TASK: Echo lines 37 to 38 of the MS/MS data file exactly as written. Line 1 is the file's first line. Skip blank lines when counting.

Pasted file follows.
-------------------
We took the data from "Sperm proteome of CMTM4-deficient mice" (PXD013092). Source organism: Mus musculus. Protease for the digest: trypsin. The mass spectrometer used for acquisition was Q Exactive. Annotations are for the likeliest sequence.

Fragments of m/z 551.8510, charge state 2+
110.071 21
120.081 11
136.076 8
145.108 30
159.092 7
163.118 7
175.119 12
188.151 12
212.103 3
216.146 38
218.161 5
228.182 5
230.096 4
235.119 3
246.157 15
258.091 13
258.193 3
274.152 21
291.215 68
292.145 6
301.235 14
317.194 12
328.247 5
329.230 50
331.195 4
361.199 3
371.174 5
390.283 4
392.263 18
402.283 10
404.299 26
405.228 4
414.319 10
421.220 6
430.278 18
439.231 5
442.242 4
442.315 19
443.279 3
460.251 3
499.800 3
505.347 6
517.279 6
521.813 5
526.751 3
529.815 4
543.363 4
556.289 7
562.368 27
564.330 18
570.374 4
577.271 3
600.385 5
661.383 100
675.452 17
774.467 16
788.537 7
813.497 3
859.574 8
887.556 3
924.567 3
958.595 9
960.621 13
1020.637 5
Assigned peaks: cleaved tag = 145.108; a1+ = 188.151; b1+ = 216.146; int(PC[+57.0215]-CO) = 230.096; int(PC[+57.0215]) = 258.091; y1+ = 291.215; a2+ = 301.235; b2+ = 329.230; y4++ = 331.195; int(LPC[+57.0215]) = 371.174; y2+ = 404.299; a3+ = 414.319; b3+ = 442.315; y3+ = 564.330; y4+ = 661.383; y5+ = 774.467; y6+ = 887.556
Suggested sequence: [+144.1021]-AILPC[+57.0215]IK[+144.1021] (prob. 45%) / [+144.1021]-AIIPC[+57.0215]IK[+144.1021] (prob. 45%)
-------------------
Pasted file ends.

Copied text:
430.278 18
439.231 5